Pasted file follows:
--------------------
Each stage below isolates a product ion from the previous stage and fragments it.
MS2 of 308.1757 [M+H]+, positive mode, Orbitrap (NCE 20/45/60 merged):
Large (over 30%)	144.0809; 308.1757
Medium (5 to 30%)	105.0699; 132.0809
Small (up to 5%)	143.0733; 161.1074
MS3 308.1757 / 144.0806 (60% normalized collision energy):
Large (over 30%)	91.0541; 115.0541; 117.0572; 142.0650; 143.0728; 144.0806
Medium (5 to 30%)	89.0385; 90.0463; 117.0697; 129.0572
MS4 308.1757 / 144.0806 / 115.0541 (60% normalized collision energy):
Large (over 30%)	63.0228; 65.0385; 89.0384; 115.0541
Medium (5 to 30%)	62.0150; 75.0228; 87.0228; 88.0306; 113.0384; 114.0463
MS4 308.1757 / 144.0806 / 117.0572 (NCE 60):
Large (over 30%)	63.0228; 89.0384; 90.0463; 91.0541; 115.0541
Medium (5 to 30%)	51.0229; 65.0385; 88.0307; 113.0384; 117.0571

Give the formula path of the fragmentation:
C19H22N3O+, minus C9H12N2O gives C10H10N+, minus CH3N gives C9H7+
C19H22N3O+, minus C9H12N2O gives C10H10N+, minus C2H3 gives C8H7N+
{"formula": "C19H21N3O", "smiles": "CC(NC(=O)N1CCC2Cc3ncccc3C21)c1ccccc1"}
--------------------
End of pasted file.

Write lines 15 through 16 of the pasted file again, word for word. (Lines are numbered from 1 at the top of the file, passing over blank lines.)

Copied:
Give the formula path of the fragmentation:
C19H22N3O+, minus C9H12N2O gives C10H10N+, minus CH3N gives C9H7+